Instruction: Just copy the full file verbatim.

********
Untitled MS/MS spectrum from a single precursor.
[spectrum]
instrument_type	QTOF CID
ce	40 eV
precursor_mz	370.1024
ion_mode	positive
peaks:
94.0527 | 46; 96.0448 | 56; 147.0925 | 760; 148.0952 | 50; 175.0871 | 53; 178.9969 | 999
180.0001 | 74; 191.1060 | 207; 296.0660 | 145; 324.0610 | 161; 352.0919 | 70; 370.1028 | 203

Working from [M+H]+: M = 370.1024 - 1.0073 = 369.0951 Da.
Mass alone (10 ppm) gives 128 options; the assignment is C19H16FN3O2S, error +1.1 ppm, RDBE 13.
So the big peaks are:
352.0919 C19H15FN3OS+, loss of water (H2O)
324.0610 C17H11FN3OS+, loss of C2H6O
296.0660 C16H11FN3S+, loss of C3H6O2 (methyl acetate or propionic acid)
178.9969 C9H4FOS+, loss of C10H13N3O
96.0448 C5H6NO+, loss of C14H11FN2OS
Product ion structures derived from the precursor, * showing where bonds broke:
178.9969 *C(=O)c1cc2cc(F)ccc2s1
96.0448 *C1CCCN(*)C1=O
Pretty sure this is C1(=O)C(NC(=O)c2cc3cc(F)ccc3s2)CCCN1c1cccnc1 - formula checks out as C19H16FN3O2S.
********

Untitled MS/MS spectrum from a single precursor.
[spectrum]
instrument_type	QTOF CID
ce	40 eV
precursor_mz	370.1024
ion_mode	positive
peaks:
94.0527 | 46; 96.0448 | 56; 147.0925 | 760; 148.0952 | 50; 175.0871 | 53; 178.9969 | 999
180.0001 | 74; 191.1060 | 207; 296.0660 | 145; 324.0610 | 161; 352.0919 | 70; 370.1028 | 203

Working from [M+H]+: M = 370.1024 - 1.0073 = 369.0951 Da.
Mass alone (10 ppm) gives 128 options; the assignment is C19H16FN3O2S, error +1.1 ppm, RDBE 13.
So the big peaks are:
352.0919 C19H15FN3OS+, loss of water (H2O)
324.0610 C17H11FN3OS+, loss of C2H6O
296.0660 C16H11FN3S+, loss of C3H6O2 (methyl acetate or propionic acid)
178.9969 C9H4FOS+, loss of C10H13N3O
96.0448 C5H6NO+, loss of C14H11FN2OS
Product ion structures derived from the precursor, * showing where bonds broke:
178.9969 *C(=O)c1cc2cc(F)ccc2s1
96.0448 *C1CCCN(*)C1=O
Pretty sure this is C1(=O)C(NC(=O)c2cc3cc(F)ccc3s2)CCCN1c1cccnc1 - formula checks out as C19H16FN3O2S.